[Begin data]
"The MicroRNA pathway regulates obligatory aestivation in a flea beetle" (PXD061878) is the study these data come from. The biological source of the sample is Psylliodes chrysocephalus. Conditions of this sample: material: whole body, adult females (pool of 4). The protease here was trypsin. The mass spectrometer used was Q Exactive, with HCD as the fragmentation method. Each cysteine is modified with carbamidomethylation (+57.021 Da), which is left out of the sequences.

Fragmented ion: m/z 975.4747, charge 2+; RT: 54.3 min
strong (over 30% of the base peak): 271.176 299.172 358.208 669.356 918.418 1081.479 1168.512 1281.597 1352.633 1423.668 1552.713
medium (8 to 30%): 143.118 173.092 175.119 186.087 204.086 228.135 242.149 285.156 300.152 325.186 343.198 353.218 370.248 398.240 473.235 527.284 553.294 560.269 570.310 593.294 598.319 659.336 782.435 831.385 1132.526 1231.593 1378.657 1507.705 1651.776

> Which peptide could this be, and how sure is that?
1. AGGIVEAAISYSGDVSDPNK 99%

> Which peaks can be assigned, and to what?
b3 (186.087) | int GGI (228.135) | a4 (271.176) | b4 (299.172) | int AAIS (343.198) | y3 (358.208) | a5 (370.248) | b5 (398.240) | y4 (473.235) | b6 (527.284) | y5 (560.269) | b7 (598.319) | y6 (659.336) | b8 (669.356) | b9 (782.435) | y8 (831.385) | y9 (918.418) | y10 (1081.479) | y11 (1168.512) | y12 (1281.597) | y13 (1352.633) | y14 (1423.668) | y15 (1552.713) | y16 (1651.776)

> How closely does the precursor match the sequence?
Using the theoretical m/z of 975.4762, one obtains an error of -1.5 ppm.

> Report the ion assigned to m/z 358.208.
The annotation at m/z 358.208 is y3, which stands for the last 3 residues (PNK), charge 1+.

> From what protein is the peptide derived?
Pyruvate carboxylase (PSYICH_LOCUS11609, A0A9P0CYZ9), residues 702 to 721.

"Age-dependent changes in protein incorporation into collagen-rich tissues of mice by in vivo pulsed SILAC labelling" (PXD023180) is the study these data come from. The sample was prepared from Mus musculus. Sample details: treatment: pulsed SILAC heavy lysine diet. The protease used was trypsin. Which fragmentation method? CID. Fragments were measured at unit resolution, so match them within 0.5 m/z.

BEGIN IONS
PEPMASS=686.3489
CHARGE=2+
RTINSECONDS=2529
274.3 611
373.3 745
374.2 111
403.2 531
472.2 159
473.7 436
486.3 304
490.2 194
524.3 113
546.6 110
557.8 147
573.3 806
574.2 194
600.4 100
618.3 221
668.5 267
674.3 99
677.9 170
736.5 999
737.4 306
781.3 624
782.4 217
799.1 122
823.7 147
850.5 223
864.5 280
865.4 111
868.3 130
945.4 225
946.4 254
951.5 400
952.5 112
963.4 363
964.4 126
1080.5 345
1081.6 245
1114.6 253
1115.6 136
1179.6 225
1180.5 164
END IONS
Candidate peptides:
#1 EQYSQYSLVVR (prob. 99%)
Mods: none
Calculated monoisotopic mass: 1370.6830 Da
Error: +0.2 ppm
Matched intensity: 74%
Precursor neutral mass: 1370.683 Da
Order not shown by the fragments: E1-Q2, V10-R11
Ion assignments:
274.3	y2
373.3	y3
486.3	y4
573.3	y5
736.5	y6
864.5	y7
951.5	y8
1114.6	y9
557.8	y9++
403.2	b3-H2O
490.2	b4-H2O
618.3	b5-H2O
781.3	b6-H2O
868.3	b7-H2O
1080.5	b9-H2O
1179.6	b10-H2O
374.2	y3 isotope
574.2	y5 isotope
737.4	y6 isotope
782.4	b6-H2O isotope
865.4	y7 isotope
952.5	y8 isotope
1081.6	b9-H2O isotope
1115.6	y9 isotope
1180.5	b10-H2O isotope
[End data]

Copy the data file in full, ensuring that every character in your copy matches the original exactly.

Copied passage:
"The MicroRNA pathway regulates obligatory aestivation in a flea beetle" (PXD061878) is the study these data come from. The biological source of the sample is Psylliodes chrysocephalus. Conditions of this sample: material: whole body, adult females (pool of 4). The protease here was trypsin. The mass spectrometer used was Q Exactive, with HCD as the fragmentation method. Each cysteine is modified with carbamidomethylation (+57.021 Da), which is left out of the sequences.

Fragmented ion: m/z 975.4747, charge 2+; RT: 54.3 min
strong (over 30% of the base peak): 271.176 299.172 358.208 669.356 918.418 1081.479 1168.512 1281.597 1352.633 1423.668 1552.713
medium (8 to 30%): 143.118 173.092 175.119 186.087 204.086 228.135 242.149 285.156 300.152 325.186 343.198 353.218 370.248 398.240 473.235 527.284 553.294 560.269 570.310 593.294 598.319 659.336 782.435 831.385 1132.526 1231.593 1378.657 1507.705 1651.776

> Which peptide could this be, and how sure is that?
1. AGGIVEAAISYSGDVSDPNK 99%

> Which peaks can be assigned, and to what?
b3 (186.087) | int GGI (228.135) | a4 (271.176) | b4 (299.172) | int AAIS (343.198) | y3 (358.208) | a5 (370.248) | b5 (398.240) | y4 (473.235) | b6 (527.284) | y5 (560.269) | b7 (598.319) | y6 (659.336) | b8 (669.356) | b9 (782.435) | y8 (831.385) | y9 (918.418) | y10 (1081.479) | y11 (1168.512) | y12 (1281.597) | y13 (1352.633) | y14 (1423.668) | y15 (1552.713) | y16 (1651.776)

> How closely does the precursor match the sequence?
Using the theoretical m/z of 975.4762, one obtains an error of -1.5 ppm.

> Report the ion assigned to m/z 358.208.
The annotation at m/z 358.208 is y3, which stands for the last 3 residues (PNK), charge 1+.

> From what protein is the peptide derived?
Pyruvate carboxylase (PSYICH_LOCUS11609, A0A9P0CYZ9), residues 702 to 721.

"Age-dependent changes in protein incorporation into collagen-rich tissues of mice by in vivo pulsed SILAC labelling" (PXD023180) is the study these data come from. The sample was prepared from Mus musculus. Sample details: treatment: pulsed SILAC heavy lysine diet. The protease used was trypsin. Which fragmentation method? CID. Fragments were measured at unit resolution, so match them within 0.5 m/z.

BEGIN IONS
PEPMASS=686.3489
CHARGE=2+
RTINSECONDS=2529
274.3 611
373.3 745
374.2 111
403.2 531
472.2 159
473.7 436
486.3 304
490.2 194
524.3 113
546.6 110
557.8 147
573.3 806
574.2 194
600.4 100
618.3 221
668.5 267
674.3 99
677.9 170
736.5 999
737.4 306
781.3 624
782.4 217
799.1 122
823.7 147
850.5 223
864.5 280
865.4 111
868.3 130
945.4 225
946.4 254
951.5 400
952.5 112
963.4 363
964.4 126
1080.5 345
1081.6 245
1114.6 253
1115.6 136
1179.6 225
1180.5 164
END IONS
Candidate peptides:
#1 EQYSQYSLVVR (prob. 99%)
Mods: none
Calculated monoisotopic mass: 1370.6830 Da
Error: +0.2 ppm
Matched intensity: 74%
Precursor neutral mass: 1370.683 Da
Order not shown by the fragments: E1-Q2, V10-R11
Ion assignments:
274.3	y2
373.3	y3
486.3	y4
573.3	y5
736.5	y6
864.5	y7
951.5	y8
1114.6	y9
557.8	y9++
403.2	b3-H2O
490.2	b4-H2O
618.3	b5-H2O
781.3	b6-H2O
868.3	b7-H2O
1080.5	b9-H2O
1179.6	b10-H2O
374.2	y3 isotope
574.2	y5 isotope
737.4	y6 isotope
782.4	b6-H2O isotope
865.4	y7 isotope
952.5	y8 isotope
1081.6	b9-H2O isotope
1115.6	y9 isotope
1180.5	b10-H2O isotope